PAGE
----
Photoperiod sensitive sorghum for bioenergy

Photoperiod sensitive sorghum is a high-yielding annual crop that shows potential for ethanol production.

Sorghum is a close relative of corn and has similar growth habits. Sorghum is an annual crop that has been used as an emergency livestock feed, particularly when forage supplies are tight. The United States produces 7.2 million acres of grain and forage sorghum annually. Typically, sorghum will complete its life cycle in one growing season starting with planting seed, then vegetative growth, followed by reproductive growth where a seed is produced in the tassel and is ready for harvest by fall.

Photoperiod sensitive (PS) sorghum is derived from breeding two photoperiod insensitive lines by using specific genetic combinations. The benefit of developing the photoperiod sensitive line is that is remains in vegetative production for most of the growing season rather than diverting to reproduction, resulting in higher biomass yields.

Photoperiod sensitive sorghum will not initiate floral development until the photoperiod is less than 12 hours and 20 minutes per day. From Table 1, on July 1 in Lansing, the sunrise is at 6:04 AM and the sunset is 9:20 PM – that is a photoperiod of 15:16. The day length on September 19 is 12:19. For Lansing, floral development wouldn’t occur until September 19. This provides much more time for vegetative growth.

Table 1. Day length for Lansing by date. Note that the days get shorter as the growing season progresses. Photoperiod sensitive sorghum will not flower until after September 19, providing for a longer season for vegetative growth, resulting in higher biomass yields.

Date Sunrise (AM) Sunset (PM) Day length (h:mm)
1-Jul 6:04 9:20 15:16
1-Aug 6:30 8:59 14:29
1-Sep 7:03 8:13 13:10
19-Sep 7:22 7:41 12:19

You can find out the day length for your location by going to the Astronomical Applications Department website.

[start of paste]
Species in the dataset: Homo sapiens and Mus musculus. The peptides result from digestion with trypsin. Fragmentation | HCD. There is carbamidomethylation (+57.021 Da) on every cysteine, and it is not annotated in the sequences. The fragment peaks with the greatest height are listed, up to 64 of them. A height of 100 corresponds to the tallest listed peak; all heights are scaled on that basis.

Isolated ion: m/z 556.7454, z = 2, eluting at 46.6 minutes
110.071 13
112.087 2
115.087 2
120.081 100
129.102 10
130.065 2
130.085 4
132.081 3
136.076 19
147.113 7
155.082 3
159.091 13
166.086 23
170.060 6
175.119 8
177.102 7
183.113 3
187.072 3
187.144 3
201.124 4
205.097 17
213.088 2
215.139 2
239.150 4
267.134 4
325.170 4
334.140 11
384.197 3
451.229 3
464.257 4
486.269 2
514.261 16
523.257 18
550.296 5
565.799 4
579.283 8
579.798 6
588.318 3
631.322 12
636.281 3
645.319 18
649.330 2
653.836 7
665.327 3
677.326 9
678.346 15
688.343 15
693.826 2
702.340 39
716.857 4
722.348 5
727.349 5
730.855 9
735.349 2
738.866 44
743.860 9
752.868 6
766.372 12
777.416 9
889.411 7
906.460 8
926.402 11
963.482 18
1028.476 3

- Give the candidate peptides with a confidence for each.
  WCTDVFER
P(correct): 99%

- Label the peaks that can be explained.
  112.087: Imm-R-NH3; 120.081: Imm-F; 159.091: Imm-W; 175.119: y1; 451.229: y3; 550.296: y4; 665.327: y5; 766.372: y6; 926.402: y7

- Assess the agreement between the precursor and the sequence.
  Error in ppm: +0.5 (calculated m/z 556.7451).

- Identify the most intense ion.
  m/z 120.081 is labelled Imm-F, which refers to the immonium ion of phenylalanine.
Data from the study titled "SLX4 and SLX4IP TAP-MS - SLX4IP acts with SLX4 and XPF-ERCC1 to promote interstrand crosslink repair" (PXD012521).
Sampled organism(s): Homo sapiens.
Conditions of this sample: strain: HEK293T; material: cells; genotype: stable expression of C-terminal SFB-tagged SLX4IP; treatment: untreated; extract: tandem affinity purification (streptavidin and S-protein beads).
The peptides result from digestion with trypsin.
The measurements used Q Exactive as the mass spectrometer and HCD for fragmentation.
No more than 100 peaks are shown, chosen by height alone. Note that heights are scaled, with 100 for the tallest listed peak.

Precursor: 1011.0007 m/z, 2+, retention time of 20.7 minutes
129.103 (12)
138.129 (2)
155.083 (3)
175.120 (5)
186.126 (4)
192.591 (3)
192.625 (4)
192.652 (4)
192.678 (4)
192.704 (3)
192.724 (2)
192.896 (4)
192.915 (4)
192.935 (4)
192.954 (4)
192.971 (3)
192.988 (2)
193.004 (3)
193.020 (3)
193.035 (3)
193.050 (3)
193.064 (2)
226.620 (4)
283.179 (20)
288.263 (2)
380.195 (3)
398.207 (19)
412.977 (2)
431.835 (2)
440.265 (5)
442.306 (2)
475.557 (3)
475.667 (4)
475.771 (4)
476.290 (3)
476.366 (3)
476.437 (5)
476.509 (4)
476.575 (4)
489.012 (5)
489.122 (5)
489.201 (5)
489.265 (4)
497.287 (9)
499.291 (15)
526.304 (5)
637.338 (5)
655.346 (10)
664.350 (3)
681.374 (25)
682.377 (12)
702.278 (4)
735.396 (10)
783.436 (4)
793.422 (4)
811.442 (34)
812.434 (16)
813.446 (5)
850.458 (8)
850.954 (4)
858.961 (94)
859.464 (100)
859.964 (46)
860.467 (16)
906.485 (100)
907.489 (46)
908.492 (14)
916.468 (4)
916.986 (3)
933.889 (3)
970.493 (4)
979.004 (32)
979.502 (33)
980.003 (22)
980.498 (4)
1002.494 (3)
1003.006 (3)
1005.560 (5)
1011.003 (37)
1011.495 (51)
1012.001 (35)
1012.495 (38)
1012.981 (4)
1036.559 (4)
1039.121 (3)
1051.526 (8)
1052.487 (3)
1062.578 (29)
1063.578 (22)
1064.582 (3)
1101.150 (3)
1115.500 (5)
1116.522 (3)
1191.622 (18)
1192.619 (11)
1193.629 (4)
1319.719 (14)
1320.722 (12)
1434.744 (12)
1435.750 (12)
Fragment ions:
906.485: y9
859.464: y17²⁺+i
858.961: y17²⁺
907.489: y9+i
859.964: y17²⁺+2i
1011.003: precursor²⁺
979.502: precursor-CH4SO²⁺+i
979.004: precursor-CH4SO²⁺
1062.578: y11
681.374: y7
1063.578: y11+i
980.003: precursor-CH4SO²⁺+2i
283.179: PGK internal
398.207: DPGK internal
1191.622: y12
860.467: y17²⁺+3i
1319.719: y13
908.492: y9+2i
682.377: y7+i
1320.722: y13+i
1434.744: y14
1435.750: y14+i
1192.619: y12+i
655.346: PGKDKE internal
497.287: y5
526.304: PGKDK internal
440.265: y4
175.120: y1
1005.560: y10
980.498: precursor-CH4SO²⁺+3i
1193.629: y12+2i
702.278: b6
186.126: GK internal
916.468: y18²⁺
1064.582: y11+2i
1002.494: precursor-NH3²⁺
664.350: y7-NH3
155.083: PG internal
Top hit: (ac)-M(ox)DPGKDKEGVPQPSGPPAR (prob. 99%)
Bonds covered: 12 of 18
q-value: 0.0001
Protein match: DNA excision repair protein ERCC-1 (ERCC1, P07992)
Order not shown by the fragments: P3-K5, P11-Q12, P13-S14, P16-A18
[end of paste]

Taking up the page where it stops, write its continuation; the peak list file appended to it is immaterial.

Photoperiod sensitive sorghum is planted and managed similar to corn. Photoperiod sensitive sorghum should be planted on 30-inch rows with populations of 60,000 to 100,000 plants per acre. Fertilize with 100 pounds of nitrogen per acre and base P and K applications on soil test results. Sorghum tends to be more drought-tolerant than corn and can be planted on lighter, sandy soils. Plant into soil moisture up to 2 inches deep. Cool soils slow emergence and can promote disease development. Control weeds with preemergence herbicides such as atrazine or metolchlor. There are no options for post-emergence control for grasses.


Photoperiod sensitive sorghum was one of the top yielders in 2010 research plots at the Kellogg Biological Station Great Lakes Bioenergy Research Plots. Photoperiod sensitive sorghum produced 8.5 tons of dry matter per acre, the second highest yielding variety. Energy sorghum produced 10.9 tons of dry matter, including the seed. Energy sorghum is photoperiod insensitive and produces a mature seed head. Typically, this seed would be harvested for grain, with the remainder to be used as biomass for cellulosic ethanol. Photoperiod sensitive sorghum reached a height of 15 feet in2010. Note that PS sorghum produced a yield almost double that of switchgrass and miscanthus.

Table 2. Yield of four sorghum varieties, switchgrass and miscanthus in 2010 at the Kellogg Biological Station. Data came from randomized complete block design with four replications. Energy sorghum yield included the grain. This is data from one growing season. It is recommended that multi-year data be used when making planting decisions.



National Agriculture Statistics Service, 2007 Census of Agriculture, “Table 33. Specified Crops by Acres Harvested: 2007 and 2002”.

Rooney, W. L., J. Blumenthal, et al. (2007). "Designing sorghum as a dedicated bioenergy feedstock." Biofuels Bioproducts & Biorefining-Biofpr 1(2): 147-157.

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